Let's say a we have a legitimate website A and a malicious website B.

I am correct in assuming that for malicious site B to target site A with a CSRF it needs to have been created specifically for this purpose?

Meaning such a website couldn't launch CSRF attacks on other websites C, D, etc.

Or could an attacker create a website that makes CSRF attacks against any other website the user has currently open in his browser?

1 Answer 1


A cross-site request forgery attack is only possible if a particlar type of vulnerability on the target website is present, e.g. a missing form submission token. If such a vulnerability has been identified, it can be used to attack a user of the website (not the website itself) which requires a degree of interaction from that user.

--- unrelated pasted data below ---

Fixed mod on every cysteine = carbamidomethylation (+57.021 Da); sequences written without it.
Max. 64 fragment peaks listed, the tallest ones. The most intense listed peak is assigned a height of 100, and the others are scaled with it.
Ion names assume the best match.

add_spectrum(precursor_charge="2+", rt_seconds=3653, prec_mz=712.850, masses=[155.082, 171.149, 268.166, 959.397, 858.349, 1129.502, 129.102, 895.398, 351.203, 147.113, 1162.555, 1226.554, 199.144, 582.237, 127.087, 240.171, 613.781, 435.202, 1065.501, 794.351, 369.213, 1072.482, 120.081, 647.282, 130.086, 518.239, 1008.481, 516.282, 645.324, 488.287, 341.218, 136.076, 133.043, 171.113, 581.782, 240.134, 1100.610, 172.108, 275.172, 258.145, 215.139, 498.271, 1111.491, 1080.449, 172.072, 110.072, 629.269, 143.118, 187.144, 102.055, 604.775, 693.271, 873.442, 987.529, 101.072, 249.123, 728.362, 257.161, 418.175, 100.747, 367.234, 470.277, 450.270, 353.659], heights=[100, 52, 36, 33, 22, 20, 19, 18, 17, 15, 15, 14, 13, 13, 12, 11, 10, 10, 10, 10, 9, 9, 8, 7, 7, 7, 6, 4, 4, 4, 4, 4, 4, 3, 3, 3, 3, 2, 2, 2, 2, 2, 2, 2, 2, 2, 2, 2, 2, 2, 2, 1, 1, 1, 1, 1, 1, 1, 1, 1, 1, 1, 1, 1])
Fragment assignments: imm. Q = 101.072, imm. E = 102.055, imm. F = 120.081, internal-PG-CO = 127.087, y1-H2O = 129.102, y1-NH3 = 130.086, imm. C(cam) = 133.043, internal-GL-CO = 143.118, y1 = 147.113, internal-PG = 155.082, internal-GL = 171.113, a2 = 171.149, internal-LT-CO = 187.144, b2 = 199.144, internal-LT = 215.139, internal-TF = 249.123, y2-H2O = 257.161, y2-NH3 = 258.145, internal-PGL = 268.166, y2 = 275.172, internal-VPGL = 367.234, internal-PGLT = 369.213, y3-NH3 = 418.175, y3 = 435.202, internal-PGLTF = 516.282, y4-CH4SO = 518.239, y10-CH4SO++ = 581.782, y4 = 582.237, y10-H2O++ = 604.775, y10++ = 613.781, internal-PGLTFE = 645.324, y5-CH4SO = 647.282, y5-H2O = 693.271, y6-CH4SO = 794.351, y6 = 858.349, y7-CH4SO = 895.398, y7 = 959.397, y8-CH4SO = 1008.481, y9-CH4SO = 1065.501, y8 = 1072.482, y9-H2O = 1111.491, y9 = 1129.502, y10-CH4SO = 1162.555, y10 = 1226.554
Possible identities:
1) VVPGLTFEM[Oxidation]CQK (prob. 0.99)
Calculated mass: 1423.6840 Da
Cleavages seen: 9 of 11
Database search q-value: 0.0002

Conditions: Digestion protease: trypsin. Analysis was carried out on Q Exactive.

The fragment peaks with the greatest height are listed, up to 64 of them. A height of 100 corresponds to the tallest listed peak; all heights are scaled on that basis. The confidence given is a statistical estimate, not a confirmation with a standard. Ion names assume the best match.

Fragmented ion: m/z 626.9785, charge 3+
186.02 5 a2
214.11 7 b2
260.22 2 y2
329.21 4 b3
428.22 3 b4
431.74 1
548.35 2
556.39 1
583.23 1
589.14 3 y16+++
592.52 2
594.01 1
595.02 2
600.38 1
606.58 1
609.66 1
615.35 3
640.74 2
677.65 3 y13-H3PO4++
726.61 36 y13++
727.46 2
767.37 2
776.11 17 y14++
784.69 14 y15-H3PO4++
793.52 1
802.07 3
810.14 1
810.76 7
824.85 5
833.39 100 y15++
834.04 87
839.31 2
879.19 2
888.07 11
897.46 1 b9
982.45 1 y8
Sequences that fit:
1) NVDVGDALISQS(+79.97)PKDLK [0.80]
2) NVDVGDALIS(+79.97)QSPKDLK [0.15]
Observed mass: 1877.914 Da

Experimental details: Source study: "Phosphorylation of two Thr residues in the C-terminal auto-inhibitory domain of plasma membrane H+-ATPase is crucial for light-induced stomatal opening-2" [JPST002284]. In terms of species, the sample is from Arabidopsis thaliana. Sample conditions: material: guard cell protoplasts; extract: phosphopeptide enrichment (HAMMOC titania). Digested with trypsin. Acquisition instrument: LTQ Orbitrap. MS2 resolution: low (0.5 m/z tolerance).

The attacker has to make the user trigger the CSRF vulnerability (like you similarly have to make a user trigger an XSS vulnerability). In a basic scenario, the attacker creates an own website that sets up the CSRF attack and send a link to the victim. If the victim falls for the trap and visits the attacker's prepared page, they unwittingly perform a request to the target website in the background which causes an unauthorized action, like involuntarily changing their password.

Every CSRF attack has to be tailored to the specific target and the particular vulnerability. It's not like a DoS attack which you can basically run against any system. It's also a client-side vulnerability that targets a user, not the server itself. The notion of a "website attacking another website" doesn't really apply.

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